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Revision notes on unemployment

Sunday, May 20, 2012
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A revision blog on possible unemployment questions on AS and A2 papers

Key revision points on unemployment - AS macroeconomics

Make sure you are aware of the main UK measures of unemployment, i.e. the claimant count and the Labour Force Survey measure.
Be aware of how employment and unemployment may be determined by both demand-side and supply-side factors

Demand side factors include:

1/ Strength / weakness of aggregate demand in the economic cycle i.e. changes in C+I+G+X-M - e.g. effect on jobs of a fall in UK exports overseas
2/ Cost of employing workers including real wages, employers’ national insurance contributions - many economists now calling for a cut in NIC as a way of stimulating jobs
3/ Impact of changes in the exchange rate and growth in trading partner countries on demand for and output in our export industries
4/ How changes in government spending and taxation can change the incentive for businesses to employ more/less people - impact of fiscal austerity / sharp decline in public sector jobs
5/ Impact of foreign direct investment on the demand for labour in the UK economy
6/ Employment effects from policies designed to stimulate enterprise (long run employment creation effects)

Supply-side factors include:

1/ Incentives to search for and then accept paid work (frictional U)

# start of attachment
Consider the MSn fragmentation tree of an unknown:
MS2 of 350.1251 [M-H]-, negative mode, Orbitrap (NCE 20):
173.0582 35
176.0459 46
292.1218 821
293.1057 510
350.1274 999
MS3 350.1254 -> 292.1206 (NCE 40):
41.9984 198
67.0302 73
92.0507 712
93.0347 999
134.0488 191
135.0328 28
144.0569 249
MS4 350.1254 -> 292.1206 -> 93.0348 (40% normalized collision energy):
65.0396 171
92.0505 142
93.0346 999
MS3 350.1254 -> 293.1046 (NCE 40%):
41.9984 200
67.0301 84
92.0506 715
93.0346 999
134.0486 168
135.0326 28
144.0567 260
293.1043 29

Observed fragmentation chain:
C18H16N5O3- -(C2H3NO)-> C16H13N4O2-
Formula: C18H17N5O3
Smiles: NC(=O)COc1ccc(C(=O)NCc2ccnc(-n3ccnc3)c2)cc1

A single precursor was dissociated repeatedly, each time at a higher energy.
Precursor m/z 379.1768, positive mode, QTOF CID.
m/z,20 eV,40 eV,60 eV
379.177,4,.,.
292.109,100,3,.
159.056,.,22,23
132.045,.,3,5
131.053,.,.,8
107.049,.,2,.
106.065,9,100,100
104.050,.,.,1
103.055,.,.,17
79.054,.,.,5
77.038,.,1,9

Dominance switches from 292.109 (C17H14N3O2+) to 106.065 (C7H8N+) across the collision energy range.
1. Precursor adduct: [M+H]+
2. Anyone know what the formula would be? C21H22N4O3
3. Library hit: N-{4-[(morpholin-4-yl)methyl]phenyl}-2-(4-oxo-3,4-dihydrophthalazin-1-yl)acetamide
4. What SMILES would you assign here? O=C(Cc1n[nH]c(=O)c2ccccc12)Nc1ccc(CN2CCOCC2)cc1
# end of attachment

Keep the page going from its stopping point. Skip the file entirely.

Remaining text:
2/ Skills of the labour force (human capital)  (structural U)
3/ Impact of changes in geographical mobility of labour (structural U)
4/ Impact of changes in net migration of workers into the economy
5/ Importance of the availability and cost of child care as a factor affecting the ability of parents to seek and find work
6/ Changes in state retirement ages and investment in further and higher education

*Students should be able to analyse and evaluate these determinants with the help of production possibility curves and AD/AS diagrams.
*Students should also understand the terms cyclical, frictional, seasonal and structural unemployment.
*There should be an understanding of the output gap in relation to economic growth, unemployment and the price level

It is likely that questions on unemployment will focus on the consequences of the slowdown / recession on the labour market and also on the policy options that will be most effective in stimulating growth and new jobs. Growth of real GDP of less than 2 per cent per year is often enough to trigger a rise in the number of people registered as unemployed and looking for work


Key revision points on unemployment - A2 macroeconomics

At A2 level the focus of study on unemployment switches more to the consequences of unemployment and economic inactivity. For example you need to understand and discuss the consequences for individuals and the performance of the economy

Consequences may include:

(i) Effects on the underlying trend growth rate
(ii) Impact on government finance and the budget deficit
(iii) Implications for relative poverty / inequality
(iv) Direct effects on demand and associated multiplier and accelerator effects
(v) Longer term impact on the skills / motivation / employability of the unemployed